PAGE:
Nailing the remote interview

Photo by Dan Nelson on Unsplash

As we adjust to a new normal in the world of work, some employers are adopting video interviews to help maintain social distancing, especially if they are now working from home. Most are live, like a video call, but some especially for a first interview allow you to record your answers on your own time. (We predict that submitting recorded video answers to set questions will become more common in the future.)

Be the groomed version of your everyday self

However, to remove the stress of pulling together a top-to-toe interview look, you only need to think about what will be visible on-screen. Whether you feel most interview ready in a suit jacket, ultra confident with your favourite bold earring, or favour a simple neat black T-shirt, be the most camera friendly version of your everyday self and take the opportunity to check how you will present on video prior while testing your set up equipment.

Posture is still important. Sit up straight, pull your shoulders back and hold your head up high. You will radiate confidence and professionalism.

Plan, prepare and practice

Expect and encourage flexibility regarding the interview time if required. Everyone is still adjusting to a new way of working so this may mean interviews outside of traditional working hours if that’s what works best for all parties. For your interviewer 3pm may mean that they have children present and 6pm may mean the other parent is putting the kids to bed, or putting on Frozen 2.

Practice answering questions with a friend using a video call program if you have time, as well as giving you a chance to prepare your answers to common questions. It will also give you practice talking into a camera.

It can be difficult to look at the interviewer or tempting to watch yourself, but try your best to talk to the camera. Consider dragging or moving the video window close to your camera, this way you give the appearance of looking the interviewer directly in their eyes.

Test your equipment and set up your shot

There are numerous video conference programs e.g. Zoom, VSee, Skype for business, Google Meets, Blue Jeans and many more. You may need to download an app prior or others will connect you directly using the link provided. 

Test the connection/ link prior using whatever equipment you plan to use for your interview, and make sure you also have a backup, including a telephone number if you lose internet connection. The employer should use a unique link however if they haven’t and you join a current call, apologise and state you were testing the link prior to a meeting.

If you can, make sure you know how to mute and unmute yourself, turn your video on and off and how any other features of the program work. Don’t be tempted to experiment with the settings while you are in your interview, you don’t want to be remembered as the candidate that was a potato for the entire interview.

Since you will be at home for your interview, you want to make sure your surroundings aren’t distracting. Don’t worry too much about which room you are in, only focus on what the camera will see. If there is a light or window behind you, it will be hard for the interviewer to see your face. Consider sitting facing a light or window so the interviewer can see you clearly.

During the interview

Make sure the other adults in the house are aware you will be in an interview and approximately how long you will be unavailable for so that you won’t be interrupted.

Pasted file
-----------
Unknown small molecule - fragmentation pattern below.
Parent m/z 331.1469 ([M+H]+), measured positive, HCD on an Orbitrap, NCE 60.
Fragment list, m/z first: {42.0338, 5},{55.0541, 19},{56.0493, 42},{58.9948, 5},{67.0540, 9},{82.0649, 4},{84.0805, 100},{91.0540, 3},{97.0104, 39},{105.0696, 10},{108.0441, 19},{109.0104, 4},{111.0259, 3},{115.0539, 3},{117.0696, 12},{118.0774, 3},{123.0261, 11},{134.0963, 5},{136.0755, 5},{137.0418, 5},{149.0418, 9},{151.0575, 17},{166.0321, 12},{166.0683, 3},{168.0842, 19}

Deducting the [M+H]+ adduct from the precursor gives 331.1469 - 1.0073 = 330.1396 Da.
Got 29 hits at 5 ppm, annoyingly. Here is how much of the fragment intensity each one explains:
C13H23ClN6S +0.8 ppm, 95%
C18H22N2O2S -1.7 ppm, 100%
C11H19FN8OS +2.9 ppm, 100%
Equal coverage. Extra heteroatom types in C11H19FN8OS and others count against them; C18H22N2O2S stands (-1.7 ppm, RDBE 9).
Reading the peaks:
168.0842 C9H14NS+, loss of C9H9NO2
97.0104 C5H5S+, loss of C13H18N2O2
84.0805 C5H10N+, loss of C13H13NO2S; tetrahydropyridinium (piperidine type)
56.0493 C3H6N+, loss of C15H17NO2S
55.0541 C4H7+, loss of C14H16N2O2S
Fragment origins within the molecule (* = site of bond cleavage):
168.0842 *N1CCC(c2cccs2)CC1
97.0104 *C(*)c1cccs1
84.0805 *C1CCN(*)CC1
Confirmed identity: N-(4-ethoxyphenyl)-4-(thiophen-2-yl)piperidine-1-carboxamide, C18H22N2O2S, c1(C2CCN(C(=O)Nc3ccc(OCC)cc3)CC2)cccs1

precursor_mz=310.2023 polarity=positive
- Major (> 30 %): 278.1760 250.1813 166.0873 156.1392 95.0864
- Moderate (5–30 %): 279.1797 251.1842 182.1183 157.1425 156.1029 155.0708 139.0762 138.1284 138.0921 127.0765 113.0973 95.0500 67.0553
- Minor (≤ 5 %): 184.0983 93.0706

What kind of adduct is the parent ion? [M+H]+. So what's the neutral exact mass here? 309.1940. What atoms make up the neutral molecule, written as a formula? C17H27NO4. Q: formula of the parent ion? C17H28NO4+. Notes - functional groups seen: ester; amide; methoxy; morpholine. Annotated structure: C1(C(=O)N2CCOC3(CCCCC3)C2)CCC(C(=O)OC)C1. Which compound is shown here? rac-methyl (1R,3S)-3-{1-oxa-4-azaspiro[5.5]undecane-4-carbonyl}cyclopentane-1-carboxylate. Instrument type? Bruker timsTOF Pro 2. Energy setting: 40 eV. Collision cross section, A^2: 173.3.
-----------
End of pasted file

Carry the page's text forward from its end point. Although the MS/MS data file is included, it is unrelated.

Close any other windows or programs including all tabs where you may receive messages. Unless you’re potentially exchanging documents/files with your interviewer during the call, in which case keep only the appropriate messaging apps open but muted. The same goes for your smartphone; put it on silent and stow it out of sight behind your computer screen for the duration of your interview to avoid distractions

It is likely that your virtual job interview will be shorter than a face-to-face job interview. This is because conversation doesn’t normally flow as easily via video conferencing, this can also mean that some of your skills and experience that you want to convey are not raised in natural conversation. This is where you can make video interviewing work for you and attach a few, easy to read sticky notes to the edge of your screen of key points or phrases.

Photo by Amanda Jones on Unsplash

Also it helps to have an updated and clearly labelled copy of your CV saved to your desktop for easy access, or printed out beside you to refer to.

A few final thoughts

Everyone is coping with the impact of the COVID-19 pandemic and everyone is doing this differently, allow yourself the space to adjust. Remember that even if the interview doesn’t go exactly as you planned you can still follow up afterwards with an email to thank the interviewer for their time and clarify any points you feel the need to.

Download a mindfulness app – we like Smiling Mind or Headspace and allow yourself 15 minutes to slow down — both the night and the hour before your interview if possible. Also make sure you have some tea or water nearby, but out of spill range of any equipment.

Finally, smile! Smiling is contagious; it shows warmth and social awareness interviewers will remember how that made them feel. And, most importantly, you are strong, resilient and adaptable, you can do anything you set your mind to, we believe in you!

Good luck!

Nejula Blake
DFA Project Officer – Employment

The information contained in this post is general in nature and does not take into account your personal situation. You should consider whether the information is appropriate to your needs, and where appropriate, seek professional advice.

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Defence Families of Australia

National Advocacy body for current ADF families. We are all partners of current serving members.